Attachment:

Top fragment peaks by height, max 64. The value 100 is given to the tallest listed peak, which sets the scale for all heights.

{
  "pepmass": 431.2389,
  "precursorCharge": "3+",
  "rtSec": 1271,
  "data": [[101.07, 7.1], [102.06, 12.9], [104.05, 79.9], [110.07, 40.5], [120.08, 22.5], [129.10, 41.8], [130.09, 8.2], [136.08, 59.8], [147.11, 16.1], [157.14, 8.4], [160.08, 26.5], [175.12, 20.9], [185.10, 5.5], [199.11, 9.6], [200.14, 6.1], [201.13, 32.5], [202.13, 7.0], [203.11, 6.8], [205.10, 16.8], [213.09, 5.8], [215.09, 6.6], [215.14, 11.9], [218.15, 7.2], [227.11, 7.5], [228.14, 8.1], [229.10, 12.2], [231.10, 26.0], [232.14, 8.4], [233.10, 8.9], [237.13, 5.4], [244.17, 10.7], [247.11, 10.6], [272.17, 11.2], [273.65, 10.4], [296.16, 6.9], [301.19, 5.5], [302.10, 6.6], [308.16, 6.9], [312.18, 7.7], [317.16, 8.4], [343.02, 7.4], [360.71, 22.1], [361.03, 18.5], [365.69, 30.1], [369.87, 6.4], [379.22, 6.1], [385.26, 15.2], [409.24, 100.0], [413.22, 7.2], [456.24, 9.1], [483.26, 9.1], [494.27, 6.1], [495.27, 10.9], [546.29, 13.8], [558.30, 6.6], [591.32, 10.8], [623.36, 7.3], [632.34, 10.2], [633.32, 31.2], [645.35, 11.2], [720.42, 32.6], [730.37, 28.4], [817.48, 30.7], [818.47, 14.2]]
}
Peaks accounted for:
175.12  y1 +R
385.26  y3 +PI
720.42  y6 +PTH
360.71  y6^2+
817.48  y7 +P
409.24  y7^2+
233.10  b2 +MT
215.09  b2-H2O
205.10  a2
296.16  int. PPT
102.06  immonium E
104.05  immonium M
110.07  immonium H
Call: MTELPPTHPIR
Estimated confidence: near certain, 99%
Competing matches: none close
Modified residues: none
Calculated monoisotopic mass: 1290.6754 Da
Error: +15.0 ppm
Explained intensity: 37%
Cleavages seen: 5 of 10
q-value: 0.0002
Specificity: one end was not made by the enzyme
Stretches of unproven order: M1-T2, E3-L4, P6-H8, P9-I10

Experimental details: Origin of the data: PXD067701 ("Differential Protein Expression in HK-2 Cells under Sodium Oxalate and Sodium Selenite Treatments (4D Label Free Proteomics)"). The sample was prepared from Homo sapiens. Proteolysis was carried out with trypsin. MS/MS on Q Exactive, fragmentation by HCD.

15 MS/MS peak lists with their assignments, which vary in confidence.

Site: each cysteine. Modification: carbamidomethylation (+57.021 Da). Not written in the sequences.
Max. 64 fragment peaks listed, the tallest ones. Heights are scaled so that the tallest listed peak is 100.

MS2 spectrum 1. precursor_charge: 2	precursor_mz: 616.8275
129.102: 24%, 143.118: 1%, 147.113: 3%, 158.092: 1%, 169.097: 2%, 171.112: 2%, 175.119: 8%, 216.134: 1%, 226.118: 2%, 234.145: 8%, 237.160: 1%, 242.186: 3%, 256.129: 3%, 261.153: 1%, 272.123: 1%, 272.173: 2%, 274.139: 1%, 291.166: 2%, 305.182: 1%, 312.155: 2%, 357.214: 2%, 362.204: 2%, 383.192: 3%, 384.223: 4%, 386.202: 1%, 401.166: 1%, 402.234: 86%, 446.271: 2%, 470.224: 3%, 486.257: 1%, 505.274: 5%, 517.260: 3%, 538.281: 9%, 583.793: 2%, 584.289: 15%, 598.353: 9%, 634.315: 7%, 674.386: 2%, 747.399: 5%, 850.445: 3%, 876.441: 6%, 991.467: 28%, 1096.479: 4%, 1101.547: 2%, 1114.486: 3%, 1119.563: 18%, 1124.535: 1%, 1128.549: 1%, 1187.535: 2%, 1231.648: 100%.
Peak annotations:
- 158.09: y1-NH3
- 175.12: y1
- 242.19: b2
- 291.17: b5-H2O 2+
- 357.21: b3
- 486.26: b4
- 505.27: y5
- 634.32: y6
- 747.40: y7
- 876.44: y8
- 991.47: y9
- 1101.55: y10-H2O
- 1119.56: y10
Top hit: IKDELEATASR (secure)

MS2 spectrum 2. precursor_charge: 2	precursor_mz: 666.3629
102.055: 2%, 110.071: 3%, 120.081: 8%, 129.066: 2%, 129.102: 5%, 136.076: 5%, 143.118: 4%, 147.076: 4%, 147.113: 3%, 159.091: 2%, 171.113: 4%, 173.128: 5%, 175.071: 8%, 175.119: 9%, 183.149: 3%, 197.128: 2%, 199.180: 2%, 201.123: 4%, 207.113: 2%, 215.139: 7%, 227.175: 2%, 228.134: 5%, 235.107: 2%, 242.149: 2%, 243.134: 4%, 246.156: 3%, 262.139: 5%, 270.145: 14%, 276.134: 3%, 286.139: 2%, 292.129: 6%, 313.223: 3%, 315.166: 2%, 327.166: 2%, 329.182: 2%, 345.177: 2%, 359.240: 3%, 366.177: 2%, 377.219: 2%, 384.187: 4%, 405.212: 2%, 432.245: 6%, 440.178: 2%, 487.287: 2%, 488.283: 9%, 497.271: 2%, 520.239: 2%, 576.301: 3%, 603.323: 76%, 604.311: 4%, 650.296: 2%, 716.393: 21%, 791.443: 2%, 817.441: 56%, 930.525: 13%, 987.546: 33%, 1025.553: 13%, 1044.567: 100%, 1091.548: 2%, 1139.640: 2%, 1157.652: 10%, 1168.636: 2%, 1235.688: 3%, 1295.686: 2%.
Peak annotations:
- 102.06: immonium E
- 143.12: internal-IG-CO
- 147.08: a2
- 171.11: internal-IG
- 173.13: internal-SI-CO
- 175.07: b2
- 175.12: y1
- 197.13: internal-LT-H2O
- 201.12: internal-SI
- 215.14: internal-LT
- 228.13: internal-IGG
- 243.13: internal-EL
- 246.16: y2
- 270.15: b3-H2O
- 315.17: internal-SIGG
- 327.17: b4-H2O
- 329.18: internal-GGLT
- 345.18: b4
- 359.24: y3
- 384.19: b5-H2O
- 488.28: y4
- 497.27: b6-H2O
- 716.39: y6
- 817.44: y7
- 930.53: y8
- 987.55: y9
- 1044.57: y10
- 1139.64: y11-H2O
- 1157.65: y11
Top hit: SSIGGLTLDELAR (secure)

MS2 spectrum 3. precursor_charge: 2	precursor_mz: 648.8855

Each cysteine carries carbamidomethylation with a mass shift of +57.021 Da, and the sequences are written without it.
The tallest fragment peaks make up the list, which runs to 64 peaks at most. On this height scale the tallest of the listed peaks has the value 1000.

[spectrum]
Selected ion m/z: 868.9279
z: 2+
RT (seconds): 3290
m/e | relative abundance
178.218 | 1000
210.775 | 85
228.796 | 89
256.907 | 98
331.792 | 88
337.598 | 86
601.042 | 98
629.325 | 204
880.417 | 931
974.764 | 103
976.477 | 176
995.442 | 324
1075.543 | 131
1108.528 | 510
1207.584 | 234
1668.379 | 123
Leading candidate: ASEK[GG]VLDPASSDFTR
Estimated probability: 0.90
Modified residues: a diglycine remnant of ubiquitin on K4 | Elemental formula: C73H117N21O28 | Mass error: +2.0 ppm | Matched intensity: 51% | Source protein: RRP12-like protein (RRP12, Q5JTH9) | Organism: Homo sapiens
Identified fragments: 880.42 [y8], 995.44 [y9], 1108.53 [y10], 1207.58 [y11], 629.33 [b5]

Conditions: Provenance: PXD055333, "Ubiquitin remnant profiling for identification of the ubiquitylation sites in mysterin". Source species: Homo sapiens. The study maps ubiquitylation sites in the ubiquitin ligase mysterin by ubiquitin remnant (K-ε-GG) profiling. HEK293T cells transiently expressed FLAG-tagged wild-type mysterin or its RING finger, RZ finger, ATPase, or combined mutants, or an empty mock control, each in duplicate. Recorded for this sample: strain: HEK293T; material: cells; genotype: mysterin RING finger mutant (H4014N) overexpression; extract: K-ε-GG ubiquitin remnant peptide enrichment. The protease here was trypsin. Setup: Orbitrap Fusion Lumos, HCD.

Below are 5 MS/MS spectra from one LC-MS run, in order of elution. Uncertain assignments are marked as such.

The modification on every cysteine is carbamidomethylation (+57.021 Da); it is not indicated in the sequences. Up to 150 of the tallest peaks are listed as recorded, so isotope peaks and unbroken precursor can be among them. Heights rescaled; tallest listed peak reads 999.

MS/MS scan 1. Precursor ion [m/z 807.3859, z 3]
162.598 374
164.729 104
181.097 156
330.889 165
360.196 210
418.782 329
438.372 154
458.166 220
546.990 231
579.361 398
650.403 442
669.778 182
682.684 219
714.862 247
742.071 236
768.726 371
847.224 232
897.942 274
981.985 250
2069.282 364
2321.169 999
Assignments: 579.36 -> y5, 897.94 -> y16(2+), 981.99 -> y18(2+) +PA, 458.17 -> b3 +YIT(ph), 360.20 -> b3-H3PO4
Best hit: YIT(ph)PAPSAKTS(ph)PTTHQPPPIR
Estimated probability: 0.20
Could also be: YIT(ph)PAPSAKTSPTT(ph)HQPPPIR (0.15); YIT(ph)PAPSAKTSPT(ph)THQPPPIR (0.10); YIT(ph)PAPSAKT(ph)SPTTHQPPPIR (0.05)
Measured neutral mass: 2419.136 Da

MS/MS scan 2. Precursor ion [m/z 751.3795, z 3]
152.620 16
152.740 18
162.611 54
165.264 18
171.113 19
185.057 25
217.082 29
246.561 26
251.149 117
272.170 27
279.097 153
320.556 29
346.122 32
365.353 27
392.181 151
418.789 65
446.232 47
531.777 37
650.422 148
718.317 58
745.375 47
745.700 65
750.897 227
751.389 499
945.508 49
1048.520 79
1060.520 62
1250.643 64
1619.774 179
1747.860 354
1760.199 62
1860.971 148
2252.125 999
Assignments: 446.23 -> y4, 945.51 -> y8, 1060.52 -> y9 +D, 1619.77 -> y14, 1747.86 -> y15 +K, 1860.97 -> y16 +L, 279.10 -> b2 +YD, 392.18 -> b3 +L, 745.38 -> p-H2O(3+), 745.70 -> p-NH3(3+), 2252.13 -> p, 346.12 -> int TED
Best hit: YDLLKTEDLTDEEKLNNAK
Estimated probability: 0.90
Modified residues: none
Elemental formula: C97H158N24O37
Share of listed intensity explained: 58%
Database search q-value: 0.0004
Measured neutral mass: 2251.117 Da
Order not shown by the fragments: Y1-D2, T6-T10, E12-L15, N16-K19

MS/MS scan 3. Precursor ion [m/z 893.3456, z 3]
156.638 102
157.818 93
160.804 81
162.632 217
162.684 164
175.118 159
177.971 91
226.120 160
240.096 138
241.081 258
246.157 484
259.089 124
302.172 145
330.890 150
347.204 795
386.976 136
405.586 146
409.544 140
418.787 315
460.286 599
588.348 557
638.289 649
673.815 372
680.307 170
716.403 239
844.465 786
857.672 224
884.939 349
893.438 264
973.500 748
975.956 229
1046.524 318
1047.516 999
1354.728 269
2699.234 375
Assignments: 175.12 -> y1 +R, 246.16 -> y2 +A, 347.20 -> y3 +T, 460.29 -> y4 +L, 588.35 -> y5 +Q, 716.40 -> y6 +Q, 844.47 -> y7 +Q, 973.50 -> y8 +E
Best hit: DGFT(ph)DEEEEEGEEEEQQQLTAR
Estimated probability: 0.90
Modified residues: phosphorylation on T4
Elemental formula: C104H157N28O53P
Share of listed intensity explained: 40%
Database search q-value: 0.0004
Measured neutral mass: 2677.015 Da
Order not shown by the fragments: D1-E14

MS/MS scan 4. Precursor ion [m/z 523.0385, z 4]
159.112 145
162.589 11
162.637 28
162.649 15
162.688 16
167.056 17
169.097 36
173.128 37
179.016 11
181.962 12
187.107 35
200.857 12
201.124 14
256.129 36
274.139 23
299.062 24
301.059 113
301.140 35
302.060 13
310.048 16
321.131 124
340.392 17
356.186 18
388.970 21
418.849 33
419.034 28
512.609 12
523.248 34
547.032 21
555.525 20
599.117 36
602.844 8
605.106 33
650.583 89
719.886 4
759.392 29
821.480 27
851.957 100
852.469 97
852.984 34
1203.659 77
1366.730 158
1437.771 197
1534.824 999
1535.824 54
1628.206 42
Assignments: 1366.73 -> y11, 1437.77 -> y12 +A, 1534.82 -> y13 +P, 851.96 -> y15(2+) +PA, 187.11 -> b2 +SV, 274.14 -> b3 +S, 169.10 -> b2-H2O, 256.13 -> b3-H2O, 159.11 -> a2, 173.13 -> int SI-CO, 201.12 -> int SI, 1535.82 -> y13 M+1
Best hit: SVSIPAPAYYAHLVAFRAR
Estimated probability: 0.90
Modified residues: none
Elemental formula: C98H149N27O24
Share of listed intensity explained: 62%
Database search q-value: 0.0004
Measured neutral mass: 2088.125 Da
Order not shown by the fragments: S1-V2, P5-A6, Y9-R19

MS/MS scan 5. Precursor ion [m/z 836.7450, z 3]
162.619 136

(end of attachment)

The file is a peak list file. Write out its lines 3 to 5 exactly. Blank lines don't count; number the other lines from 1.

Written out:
  "pepmass": 431.2389,
  "precursorCharge": "3+",
  "rtSec": 1271,